Categories: AZGS Web Posts

Morenci copper mine expansion one of big mining stories of 2014

Arizona Geology Blog - Sun, 2015-01-11 09:20
One of the biggest Arizona mining stories of 2014 was the completion of Freeport's expansion at the giant Morenci mine.  An easy way to appreciate its significance are these excerpts below from pages 10 and 13 of a Freeport presentation last November.

Morenci's production estimate for 2014 makes it the 4th biggest copper mine in the world, and largest in the U.S.

[Figures from Freeport McMoRan Copper & Gold]








 
Categories: AZGS Web Posts

We take for granted that the ground beneath our feet is stable

Arizona Geology Blog - Fri, 2015-01-09 07:38


Arizona's Ken Fergason, with AMEC Earth & Environmental, is currently President of the Association of Environmental & Engineering Geologists.  He is interviewed in the new issue of International Innovation.

Ken notes that "People take for granted that infrastructure around them is safe, that the groundwater beneath their homes is clean, that the school their children attend was properly constructed, that the dam supplying water and recreation is not in danger of failure, and that the ground beneath their feet is stable."

Ken has been an advisor to the AZGS on our Earth Fissure mapping program, and is active in the Arizona Land Subsidence Working Group.
Categories: AZGS Web Posts

Copper prices at 4-year low

Arizona Geology Blog - Wed, 2015-01-07 06:38
Copper prices fell on world markets to a 4-year low yesterday, with New York March futures settling at $2.7585 a pound.    That's down from $3.38 a year ago.

Arizona produces about 2/3 of the copper used in the U.S. and Phoenix-based Freeport McMoRan Copper & Gold is the world's largest primary copper producer, so the price has potentially significant impacts to the economy.
Categories: AZGS Web Posts

National Geothermal Data System spun off in new non-profit company

Arizona Geology Blog - Thu, 2015-01-01 21:26



Our US DOE-funded project to deploy and populate the National Geothermal Data System officially ended on December 31, but the results of the work will echo for years to come as the system moves into a new sustainable phase.  NGDS is operational and will remain free to all users.    The project met all its goals, was on time, and on budget.  In fact, we exceeded expectations in many areas.   The four other DOE-funded NGDS related projects all wrapped up earlier this year and NGDS in its entirety was handed over to our coalition to carry forward.       A key to our success is the active participation of the other state geological surveys.    AZGS ran the project on behalf of the Association of American State Geologists.  The close and trusting working relationships we have as a group was instrumental.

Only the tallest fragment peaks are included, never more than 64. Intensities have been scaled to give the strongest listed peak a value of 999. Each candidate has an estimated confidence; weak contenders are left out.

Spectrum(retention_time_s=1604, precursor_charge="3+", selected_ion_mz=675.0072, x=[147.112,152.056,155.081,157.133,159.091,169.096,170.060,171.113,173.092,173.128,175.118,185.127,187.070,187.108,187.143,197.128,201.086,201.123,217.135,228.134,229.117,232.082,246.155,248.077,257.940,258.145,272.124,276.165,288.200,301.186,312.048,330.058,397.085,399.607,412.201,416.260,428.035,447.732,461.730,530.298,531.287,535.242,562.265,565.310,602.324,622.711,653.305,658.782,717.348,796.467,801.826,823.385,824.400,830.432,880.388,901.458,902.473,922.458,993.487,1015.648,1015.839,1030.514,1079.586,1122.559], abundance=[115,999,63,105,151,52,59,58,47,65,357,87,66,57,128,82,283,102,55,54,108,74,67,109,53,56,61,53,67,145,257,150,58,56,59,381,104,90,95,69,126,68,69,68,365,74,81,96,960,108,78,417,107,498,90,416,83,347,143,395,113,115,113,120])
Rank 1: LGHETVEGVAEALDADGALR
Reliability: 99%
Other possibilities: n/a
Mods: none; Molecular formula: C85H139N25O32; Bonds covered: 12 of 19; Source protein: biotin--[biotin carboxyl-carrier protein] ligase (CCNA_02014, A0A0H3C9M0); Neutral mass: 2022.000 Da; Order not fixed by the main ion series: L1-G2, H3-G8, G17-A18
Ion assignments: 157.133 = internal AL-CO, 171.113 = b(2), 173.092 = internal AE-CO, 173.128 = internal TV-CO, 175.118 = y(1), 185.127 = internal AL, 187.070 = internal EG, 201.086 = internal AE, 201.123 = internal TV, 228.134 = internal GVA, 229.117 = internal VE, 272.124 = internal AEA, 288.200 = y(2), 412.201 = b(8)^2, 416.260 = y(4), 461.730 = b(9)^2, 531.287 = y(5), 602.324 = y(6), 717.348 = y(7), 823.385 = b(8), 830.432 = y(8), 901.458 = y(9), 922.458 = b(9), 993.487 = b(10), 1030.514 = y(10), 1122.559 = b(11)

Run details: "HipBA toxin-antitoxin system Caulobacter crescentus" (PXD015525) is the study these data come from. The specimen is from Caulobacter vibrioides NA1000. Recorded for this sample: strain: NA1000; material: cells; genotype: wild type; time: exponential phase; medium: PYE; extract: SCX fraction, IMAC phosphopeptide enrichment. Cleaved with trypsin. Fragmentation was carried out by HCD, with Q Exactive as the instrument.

The project was highly praised by DOE’s annual external reviews as one of the best run projects (despite being the largest and having the most participants) in their portfolio of 230+ projects, with significant impact and contributions, both technical and economic.  The system is intended to increase geothermal exploration and development across the country by providing free, open source access to any digital data that can help, not just limited to geothermal data per se. 
The project was officially launched by Sec. of Energy Ernest Moniz at the White House Datapalooza earlier this year.   We have 65+ sources in all 50 states currently providing access to their data resources via our distributed network.   They are serving over 10 million data records, including information on 3 million oil and gas wells, over 700,000 well logs, up to a million water wells, and tens of thousands of maps, documents, and reports. In Arizona, every oil, gas, geothermal, and CO2 well is online in the NGDS, along with numerous other datasets.

The International Renewable Energy Agency (IRENA) will be streaming our data into the online Global Renewable Energy Atlas.   We are contributing our content models and interchange formats to the National Data Repositories coalitiont to a new online Business Rules Library for data management in the global upstream petroleum industry.    Our model demonstrated that the White House Open Data Access Initiative could be viable and realistic.  We are demonstrating how the national network of state-level data can be applied to other natural resources, to natural hazards, environmental, and land use topics.    
Anyone can set up their own node in the network using free, open source software at the NGDS website.   And anyone can stream the data to their own web portal as IRENA is planning.
We spun off USGIN Foundation, Inc, this past year as an independent non-profit company to commercialize our technology and infrastructure at the national and international level.  NGDS is the biggest client/application/product of USGIN and one that we will continue to showcase as an example of what we can do and provide.   USGIN provides training, software extensions and customization, node set-up, and development of data content models or interchange formats to add new data categories.
We are negotiating grants and contracts now for the start-up company which is helping make Arizona a world center in geoscience cyberinfrastructure.